The tax on diesel is higher mostly because it was historically used mostly for commercial purposes. The large shipping and other commercial trucks inflict more wear and tear and require beefier, more expensive roads to begin with. The majority of them use diesel. While the vast majority of passenger cars are gasoline.
So higher tax on diesel was deemed a fairer way of paying for the roads. This was in effect before the government's major support for increased fuel economy.
The gasoline taxes, and perhaps diesel, are too low. It has been 30 years since the last increase, and inflation means what we pay on gas covers less and less of road repairs. Which means the shortages are covered by the general fund.
It's per gallon. That's the federal one. There is also a state and possibly local tax on top. Sans tax, the cost of a gallon of gas is around $3.00 here. I wouldn't be surprised if that is true in Europe too. Gas is cheap here because we don't want to pay to maintain our infrastructure.
Ours is about 75% taxation, so on a gallon of diesel, it would be around $7 or $8 a gallon ($10 total!) and thats on top of the carbon emssision related road tax, which earn the government about £24,000,000,000 per annum. Sick people.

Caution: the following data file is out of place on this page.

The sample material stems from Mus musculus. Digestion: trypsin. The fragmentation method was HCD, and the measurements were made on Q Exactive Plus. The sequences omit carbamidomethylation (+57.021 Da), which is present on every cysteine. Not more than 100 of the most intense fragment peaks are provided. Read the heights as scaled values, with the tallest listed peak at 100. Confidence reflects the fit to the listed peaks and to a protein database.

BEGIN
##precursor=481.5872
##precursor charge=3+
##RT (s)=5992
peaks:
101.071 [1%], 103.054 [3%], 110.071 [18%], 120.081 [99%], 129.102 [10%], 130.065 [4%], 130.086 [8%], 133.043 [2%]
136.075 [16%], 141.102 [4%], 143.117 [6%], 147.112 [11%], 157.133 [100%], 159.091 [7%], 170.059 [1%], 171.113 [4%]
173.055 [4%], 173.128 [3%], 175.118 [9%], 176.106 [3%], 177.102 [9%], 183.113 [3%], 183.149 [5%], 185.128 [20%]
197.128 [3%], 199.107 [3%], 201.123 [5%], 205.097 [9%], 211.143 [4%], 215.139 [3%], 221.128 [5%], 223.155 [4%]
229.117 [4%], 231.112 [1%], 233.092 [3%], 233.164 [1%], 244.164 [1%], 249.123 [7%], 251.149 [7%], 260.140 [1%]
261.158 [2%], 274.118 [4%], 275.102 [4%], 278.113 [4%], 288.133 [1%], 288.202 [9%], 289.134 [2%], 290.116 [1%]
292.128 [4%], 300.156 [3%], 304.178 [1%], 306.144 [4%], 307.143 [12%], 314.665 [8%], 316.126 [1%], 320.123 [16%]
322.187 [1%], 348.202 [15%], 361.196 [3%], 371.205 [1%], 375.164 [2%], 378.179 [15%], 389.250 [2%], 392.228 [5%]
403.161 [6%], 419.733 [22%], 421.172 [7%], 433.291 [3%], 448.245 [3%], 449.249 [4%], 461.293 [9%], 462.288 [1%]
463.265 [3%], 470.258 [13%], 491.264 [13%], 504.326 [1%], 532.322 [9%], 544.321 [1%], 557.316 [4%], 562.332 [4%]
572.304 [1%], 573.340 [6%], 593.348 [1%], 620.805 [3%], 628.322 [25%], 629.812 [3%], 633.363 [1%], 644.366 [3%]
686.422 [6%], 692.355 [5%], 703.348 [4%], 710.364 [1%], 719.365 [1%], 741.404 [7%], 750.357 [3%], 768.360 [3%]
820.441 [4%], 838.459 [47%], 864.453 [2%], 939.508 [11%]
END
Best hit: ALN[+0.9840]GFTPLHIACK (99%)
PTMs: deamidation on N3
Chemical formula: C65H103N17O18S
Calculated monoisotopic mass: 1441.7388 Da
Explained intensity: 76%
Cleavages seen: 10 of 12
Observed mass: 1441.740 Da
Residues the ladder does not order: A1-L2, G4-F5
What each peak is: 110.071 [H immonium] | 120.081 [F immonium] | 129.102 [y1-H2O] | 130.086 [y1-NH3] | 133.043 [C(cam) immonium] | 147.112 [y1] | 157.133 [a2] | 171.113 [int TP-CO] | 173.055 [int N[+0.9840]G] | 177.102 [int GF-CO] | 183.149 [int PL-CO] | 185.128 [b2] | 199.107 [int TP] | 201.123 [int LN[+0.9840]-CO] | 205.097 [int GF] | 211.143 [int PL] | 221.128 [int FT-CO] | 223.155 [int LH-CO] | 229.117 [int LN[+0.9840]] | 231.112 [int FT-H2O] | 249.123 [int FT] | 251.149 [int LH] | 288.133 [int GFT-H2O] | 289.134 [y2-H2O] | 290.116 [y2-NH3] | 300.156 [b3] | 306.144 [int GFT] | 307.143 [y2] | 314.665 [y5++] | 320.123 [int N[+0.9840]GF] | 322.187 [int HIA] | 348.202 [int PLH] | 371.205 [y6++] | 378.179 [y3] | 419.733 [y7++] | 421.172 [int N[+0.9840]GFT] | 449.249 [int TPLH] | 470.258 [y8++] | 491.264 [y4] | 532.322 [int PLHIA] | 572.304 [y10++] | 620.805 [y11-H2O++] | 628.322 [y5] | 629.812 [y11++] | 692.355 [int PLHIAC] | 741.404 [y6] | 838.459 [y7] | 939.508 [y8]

Historically, Europe has treated automobiles as a luxury item, and taxed them and their fuel accordingly. The USA treated them as necessities, because of the longer distances and lack of public transport systems anywhere except larger cities. Later on Europe found ways to tax luxury cars at much higher rates than basic cars through such methods as engine size, number of cylinders, carrying capacity, and no doubt others. Thus such cars as the old Fiat 500, Citroen 2CV, and others were designed to scrape under the high taxes. In Britain, the Robin Reliant was built as a three-wheeler so it could be taxed as a motorcycle instead of as a car. High fuel taxes also put a premium on fuel efficiency, in turn leading to light weights and small engines. The so-called carbon or emission taxes are just another fuel tax, since all the emissions are related to the amount of fuel burned.